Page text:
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Meta-Messages: The Origin of Lex Luthor’s Terrible Cake-Stealing

by  in Comic News Comment
Meta-Messages: The Origin of Lex Luthor’s Terrible Cake-Stealing

In this feature I explore the context behind (using reader danjack’s term) “meta-messages.” A meta-message is where a comic book creator comments on/references the work of another comic book/comic book creator (or sometimes even themselves) in their comic. Each time around, I’ll give you the context behind one such “meta-message.” Here is an archive of the past installments!

Today we look at the secret origins of Luthor’s terrible cake-stealing…

As you may or may not know, in 1978, as part of a special deal where they would put out some educational comic book readers (basically just edited comics from that era to turn them into readers, complete with questions at the end of each story), Warner Educational put out the Super Dictionary, which used its superheroes to illustrate words in the dictionary. Joe Kubert was in charge of the art, but most of it was repurposed original DC art, and as we have seen from many notable artists who just swipe artwork whether it works in a scene or not, some of the art used did not really fit the word that it was assigned to, so you would get these really bizarre mixtures of words and art, like this Wonder Woman balloon definition where lines are just added to turn something that clearly was not meant to be a balloon into a balloon…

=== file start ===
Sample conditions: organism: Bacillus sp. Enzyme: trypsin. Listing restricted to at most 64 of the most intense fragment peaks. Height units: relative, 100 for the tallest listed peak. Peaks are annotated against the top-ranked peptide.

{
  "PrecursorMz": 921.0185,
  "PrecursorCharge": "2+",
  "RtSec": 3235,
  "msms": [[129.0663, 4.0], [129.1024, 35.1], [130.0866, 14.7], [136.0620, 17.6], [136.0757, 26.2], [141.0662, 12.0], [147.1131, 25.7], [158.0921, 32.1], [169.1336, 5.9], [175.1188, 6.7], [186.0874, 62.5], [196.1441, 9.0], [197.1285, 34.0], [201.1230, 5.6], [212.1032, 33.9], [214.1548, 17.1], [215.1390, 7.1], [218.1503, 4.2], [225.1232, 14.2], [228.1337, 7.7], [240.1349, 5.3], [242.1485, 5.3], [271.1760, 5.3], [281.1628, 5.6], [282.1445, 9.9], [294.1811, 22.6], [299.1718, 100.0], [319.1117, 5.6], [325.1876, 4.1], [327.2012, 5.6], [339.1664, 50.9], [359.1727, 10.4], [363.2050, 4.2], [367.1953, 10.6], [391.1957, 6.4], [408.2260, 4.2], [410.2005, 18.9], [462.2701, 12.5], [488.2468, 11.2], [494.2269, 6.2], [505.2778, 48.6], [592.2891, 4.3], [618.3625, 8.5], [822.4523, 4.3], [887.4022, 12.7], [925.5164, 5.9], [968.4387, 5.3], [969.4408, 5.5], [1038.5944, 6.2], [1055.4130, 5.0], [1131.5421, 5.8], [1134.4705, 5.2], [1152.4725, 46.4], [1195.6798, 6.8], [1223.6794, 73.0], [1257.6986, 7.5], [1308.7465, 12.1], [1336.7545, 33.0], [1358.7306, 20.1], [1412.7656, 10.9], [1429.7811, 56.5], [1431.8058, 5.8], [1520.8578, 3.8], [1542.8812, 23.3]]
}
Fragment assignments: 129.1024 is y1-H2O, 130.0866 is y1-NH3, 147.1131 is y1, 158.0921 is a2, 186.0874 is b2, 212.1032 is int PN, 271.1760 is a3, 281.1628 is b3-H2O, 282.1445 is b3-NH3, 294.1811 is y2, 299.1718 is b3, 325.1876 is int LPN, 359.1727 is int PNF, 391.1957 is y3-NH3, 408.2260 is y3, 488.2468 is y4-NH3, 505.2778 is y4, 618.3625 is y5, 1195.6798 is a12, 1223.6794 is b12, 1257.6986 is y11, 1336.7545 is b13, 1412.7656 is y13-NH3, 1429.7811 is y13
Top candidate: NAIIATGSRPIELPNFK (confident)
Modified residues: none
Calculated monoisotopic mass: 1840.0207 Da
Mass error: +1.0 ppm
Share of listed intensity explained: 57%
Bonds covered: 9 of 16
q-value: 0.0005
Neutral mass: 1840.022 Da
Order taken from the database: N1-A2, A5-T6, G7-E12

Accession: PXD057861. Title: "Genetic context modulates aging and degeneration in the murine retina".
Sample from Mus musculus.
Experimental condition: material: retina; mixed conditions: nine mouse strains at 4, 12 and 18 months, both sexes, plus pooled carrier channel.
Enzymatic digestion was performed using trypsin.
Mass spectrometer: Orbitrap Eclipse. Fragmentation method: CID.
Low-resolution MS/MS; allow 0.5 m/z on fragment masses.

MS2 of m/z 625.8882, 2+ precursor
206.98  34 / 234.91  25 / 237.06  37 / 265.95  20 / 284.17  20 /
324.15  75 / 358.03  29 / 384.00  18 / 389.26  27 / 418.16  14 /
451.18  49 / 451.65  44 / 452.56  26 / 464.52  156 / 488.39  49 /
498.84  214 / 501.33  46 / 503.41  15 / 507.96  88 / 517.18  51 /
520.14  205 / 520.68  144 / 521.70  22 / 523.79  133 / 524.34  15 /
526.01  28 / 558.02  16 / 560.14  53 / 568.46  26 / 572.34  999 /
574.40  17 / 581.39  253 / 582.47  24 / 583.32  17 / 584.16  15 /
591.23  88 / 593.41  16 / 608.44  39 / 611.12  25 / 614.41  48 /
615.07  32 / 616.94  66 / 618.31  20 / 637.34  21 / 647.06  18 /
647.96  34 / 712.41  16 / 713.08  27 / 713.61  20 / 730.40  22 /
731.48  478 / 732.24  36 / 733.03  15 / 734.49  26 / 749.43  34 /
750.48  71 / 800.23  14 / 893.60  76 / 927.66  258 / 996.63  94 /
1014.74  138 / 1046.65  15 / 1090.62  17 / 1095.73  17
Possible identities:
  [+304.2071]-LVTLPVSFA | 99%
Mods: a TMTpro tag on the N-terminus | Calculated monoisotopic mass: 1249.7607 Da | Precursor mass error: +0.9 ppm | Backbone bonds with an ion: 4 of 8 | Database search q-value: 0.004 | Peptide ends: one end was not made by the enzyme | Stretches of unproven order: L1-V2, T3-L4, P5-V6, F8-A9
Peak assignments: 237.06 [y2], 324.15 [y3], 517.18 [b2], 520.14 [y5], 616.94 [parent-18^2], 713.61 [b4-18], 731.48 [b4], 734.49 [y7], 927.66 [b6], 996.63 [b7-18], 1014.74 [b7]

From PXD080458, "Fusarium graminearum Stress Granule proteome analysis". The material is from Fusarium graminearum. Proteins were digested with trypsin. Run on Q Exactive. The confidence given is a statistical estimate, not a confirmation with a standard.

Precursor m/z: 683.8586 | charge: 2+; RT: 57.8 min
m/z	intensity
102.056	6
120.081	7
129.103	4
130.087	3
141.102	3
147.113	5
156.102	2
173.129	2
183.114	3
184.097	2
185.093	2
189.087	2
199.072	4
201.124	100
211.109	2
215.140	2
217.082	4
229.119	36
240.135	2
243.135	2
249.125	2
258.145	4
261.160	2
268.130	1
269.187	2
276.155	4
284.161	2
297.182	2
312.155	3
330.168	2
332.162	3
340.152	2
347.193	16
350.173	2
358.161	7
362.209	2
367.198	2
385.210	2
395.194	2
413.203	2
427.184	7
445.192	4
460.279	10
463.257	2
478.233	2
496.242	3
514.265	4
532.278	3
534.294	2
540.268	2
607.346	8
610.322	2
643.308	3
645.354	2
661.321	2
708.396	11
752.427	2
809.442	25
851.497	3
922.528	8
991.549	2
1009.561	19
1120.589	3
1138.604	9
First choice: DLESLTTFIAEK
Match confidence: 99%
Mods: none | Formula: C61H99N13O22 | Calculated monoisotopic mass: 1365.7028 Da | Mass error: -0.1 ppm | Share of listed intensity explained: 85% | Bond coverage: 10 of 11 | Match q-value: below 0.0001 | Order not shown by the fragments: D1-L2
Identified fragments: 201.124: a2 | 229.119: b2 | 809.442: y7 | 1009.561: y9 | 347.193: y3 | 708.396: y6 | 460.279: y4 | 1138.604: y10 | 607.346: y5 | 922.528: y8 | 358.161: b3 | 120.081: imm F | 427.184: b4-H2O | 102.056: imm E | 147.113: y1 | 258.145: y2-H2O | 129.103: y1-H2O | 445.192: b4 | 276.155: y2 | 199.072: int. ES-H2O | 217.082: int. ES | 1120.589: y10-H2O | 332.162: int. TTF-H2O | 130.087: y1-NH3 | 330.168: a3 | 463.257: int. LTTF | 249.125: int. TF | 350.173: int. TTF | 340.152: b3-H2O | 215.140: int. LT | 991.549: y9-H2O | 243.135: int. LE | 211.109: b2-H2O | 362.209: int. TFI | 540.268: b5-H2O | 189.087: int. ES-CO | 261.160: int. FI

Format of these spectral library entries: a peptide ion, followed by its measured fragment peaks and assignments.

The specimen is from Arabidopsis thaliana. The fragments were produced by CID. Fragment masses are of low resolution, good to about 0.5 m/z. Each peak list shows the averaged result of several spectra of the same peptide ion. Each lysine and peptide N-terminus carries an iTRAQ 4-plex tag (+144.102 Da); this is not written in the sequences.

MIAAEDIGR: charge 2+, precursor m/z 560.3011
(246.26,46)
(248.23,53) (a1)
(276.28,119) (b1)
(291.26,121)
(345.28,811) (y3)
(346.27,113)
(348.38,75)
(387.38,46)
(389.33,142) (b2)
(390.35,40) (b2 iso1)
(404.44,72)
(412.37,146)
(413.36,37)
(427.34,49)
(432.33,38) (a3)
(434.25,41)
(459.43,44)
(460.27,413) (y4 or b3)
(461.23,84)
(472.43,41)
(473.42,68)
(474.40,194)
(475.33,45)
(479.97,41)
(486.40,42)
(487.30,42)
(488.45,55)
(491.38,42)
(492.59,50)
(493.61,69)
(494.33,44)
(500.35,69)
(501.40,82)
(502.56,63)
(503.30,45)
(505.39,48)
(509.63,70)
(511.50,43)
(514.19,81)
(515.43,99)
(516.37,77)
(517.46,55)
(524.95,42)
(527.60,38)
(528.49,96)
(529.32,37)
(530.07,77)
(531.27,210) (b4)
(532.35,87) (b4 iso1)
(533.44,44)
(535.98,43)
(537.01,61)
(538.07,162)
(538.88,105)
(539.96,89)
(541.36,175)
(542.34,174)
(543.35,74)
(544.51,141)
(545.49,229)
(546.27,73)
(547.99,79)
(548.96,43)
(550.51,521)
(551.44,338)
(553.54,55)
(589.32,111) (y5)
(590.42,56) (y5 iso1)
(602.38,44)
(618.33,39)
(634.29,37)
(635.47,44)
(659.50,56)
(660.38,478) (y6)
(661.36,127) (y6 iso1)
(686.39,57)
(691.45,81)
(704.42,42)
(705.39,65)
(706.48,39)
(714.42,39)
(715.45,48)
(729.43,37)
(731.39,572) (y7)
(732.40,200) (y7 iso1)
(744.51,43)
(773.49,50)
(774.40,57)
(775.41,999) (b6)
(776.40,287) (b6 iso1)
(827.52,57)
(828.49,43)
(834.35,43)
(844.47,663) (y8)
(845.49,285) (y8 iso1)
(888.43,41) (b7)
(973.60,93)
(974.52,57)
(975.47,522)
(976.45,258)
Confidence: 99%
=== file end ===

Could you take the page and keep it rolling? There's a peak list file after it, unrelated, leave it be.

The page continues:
Plus, each definition would try to somehow work into a paragraph multiple uses of the word in question to show the plural (I’ll save the balloons!), the past tense or stuff like, in the case of the number forty, how it is written as a number as well as how it is written as a word. So it led to some ridiculously repetitive entries, including the most famous one of all, the aforementioned definition of the word “forty”….

Luthor likely needed the cakes for his birthday…

Okay, so fair enough, it was a really weird thing. However, this being the internet, eventually this really weird thing was turned into a meme. Forty. That’s as many as four tens. And that’s terrible. The whole thing became a recurring shtick.

A shtick that eventually made its way into Superman continuity courtesy of the awesome Chris Roberson! Read on to see how Roberson added this momentous moment into DC continuity…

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